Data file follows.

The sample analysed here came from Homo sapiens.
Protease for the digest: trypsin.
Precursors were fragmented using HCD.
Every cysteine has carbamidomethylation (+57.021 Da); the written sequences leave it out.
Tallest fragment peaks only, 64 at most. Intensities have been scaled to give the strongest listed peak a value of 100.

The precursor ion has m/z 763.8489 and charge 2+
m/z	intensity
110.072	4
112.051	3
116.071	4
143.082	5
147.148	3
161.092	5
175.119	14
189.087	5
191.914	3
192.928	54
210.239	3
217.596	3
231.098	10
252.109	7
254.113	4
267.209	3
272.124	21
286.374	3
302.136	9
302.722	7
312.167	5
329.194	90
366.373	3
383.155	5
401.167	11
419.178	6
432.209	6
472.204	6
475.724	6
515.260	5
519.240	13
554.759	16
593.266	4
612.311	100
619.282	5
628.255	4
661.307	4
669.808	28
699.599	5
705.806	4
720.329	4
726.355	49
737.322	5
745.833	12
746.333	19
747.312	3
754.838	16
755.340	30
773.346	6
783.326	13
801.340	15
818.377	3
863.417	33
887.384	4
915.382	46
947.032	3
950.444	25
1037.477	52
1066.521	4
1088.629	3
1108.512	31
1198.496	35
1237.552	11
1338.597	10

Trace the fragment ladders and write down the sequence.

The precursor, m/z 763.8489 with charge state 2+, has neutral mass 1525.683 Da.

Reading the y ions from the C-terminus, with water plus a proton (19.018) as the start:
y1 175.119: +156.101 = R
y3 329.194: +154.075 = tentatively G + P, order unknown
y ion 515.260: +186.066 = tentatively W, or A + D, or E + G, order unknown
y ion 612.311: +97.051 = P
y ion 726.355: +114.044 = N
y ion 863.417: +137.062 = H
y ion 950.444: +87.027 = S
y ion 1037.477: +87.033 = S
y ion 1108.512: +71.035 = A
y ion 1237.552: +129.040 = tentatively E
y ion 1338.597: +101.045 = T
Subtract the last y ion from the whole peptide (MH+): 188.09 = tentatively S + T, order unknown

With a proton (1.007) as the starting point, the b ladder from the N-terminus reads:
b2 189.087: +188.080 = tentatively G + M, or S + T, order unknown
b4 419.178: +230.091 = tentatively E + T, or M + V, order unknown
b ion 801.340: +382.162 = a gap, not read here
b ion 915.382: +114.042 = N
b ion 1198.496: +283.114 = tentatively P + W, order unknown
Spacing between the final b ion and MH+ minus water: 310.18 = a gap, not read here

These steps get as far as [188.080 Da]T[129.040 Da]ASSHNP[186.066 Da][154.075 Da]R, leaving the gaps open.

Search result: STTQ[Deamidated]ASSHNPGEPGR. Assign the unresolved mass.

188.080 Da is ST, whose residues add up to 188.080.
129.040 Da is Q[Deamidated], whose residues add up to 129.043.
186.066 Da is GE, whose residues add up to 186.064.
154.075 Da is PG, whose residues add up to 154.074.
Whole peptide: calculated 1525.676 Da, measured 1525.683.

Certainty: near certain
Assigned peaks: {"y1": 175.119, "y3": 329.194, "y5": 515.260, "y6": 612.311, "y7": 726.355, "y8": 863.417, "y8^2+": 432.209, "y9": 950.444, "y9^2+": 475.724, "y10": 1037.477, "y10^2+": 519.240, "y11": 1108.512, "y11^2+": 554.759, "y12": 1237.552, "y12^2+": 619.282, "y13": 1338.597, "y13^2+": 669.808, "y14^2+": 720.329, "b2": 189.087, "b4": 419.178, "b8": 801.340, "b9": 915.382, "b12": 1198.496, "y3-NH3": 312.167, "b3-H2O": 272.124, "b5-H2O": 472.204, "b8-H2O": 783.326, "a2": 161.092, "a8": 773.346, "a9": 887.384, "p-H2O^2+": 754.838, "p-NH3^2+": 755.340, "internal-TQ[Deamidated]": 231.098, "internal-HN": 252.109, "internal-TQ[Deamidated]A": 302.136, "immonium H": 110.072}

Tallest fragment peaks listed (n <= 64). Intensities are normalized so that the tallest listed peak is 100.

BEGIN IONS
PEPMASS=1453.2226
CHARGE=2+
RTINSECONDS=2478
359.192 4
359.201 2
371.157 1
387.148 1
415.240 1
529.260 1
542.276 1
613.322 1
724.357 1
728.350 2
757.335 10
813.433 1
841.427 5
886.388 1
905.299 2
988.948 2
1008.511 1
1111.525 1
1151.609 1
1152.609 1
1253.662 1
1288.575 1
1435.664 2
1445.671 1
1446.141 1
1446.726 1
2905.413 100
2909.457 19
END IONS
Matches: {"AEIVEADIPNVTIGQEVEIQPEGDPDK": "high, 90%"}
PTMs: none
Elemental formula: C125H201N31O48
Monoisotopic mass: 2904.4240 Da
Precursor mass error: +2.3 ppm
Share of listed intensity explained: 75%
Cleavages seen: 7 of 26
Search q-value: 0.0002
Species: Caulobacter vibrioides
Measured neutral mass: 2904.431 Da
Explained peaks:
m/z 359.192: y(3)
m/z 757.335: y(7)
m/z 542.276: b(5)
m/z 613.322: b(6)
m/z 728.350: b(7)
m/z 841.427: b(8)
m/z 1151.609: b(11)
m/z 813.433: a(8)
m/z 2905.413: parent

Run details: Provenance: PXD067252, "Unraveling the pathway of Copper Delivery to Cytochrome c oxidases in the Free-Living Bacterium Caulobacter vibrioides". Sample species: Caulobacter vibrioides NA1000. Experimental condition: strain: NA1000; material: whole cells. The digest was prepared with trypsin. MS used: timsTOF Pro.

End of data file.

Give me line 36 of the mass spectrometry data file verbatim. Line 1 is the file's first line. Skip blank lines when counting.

475.724	6